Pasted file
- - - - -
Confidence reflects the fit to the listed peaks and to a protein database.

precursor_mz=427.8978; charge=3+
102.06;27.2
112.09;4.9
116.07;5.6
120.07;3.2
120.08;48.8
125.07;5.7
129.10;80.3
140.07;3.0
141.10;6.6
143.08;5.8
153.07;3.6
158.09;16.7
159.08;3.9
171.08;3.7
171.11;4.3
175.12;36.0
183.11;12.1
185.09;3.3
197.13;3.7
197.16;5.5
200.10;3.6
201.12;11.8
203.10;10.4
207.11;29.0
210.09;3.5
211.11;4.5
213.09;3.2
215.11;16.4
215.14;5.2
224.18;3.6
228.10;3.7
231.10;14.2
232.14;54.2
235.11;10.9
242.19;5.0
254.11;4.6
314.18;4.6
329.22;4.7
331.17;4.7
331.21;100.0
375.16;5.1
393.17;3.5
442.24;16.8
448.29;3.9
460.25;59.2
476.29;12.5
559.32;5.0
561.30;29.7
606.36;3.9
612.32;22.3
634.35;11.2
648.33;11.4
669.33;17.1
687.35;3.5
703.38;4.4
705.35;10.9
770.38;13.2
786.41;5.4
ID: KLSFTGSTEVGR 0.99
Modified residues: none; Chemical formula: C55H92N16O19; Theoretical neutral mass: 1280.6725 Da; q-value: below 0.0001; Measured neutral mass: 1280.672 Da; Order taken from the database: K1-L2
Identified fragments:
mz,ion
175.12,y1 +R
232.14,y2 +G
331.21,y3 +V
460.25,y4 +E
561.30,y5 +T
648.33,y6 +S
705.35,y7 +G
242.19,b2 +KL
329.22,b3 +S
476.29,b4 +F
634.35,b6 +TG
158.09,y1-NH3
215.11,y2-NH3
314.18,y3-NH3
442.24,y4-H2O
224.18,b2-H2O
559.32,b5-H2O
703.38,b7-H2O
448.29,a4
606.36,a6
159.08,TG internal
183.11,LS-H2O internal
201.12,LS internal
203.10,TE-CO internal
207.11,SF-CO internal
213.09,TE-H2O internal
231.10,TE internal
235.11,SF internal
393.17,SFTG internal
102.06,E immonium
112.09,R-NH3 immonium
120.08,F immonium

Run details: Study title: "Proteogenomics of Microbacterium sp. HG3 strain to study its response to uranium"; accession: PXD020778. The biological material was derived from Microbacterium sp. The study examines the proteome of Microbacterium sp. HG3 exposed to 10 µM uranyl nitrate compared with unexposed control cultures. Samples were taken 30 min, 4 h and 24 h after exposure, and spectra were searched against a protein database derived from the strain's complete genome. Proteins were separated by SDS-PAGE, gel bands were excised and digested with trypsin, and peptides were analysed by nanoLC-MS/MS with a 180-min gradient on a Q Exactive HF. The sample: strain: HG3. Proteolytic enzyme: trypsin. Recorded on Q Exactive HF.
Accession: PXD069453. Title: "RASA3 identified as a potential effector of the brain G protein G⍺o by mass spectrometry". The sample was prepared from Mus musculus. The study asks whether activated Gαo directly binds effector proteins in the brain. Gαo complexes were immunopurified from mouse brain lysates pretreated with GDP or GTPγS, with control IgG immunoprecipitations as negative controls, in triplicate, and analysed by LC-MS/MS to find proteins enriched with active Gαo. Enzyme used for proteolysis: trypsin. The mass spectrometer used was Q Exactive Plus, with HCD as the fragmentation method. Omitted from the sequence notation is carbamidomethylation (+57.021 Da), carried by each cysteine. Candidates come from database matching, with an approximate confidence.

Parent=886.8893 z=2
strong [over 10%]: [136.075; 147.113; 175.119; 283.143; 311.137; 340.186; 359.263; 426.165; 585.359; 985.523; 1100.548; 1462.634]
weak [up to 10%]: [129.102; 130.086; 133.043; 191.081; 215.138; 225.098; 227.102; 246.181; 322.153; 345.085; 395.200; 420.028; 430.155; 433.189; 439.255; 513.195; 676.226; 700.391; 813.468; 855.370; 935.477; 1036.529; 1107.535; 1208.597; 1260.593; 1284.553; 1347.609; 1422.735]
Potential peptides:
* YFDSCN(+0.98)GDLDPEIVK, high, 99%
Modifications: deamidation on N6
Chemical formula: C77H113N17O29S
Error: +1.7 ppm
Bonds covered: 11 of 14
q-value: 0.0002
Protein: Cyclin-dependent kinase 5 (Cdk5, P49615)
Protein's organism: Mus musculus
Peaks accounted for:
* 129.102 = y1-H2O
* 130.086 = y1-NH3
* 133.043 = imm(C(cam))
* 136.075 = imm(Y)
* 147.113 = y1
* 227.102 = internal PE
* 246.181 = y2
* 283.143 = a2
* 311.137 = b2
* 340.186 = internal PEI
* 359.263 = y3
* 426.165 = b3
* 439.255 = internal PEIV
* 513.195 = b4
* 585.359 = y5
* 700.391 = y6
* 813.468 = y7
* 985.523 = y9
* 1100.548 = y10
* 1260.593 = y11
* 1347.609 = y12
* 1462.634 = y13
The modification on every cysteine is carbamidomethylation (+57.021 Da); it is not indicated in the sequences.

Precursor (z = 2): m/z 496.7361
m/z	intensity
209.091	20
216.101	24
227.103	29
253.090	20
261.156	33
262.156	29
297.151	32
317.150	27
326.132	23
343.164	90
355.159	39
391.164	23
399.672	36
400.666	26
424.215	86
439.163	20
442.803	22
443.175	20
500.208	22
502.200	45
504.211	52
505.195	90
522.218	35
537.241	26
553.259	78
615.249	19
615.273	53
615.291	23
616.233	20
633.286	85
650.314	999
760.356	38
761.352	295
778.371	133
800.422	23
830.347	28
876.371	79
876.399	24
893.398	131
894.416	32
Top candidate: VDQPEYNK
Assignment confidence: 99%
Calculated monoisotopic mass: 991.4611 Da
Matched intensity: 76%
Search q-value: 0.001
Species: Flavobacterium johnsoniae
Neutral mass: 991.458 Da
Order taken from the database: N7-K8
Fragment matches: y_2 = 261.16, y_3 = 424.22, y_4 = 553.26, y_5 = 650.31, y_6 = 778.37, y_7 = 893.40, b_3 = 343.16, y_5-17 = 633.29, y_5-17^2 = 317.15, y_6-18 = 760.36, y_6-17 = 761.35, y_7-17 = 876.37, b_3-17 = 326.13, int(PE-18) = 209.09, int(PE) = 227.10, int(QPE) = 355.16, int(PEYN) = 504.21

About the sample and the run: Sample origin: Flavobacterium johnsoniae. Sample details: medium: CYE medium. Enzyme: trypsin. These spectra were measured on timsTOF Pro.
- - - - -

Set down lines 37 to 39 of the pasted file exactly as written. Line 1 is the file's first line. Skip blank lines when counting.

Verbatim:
242.19;5.0
254.11;4.6
314.18;4.6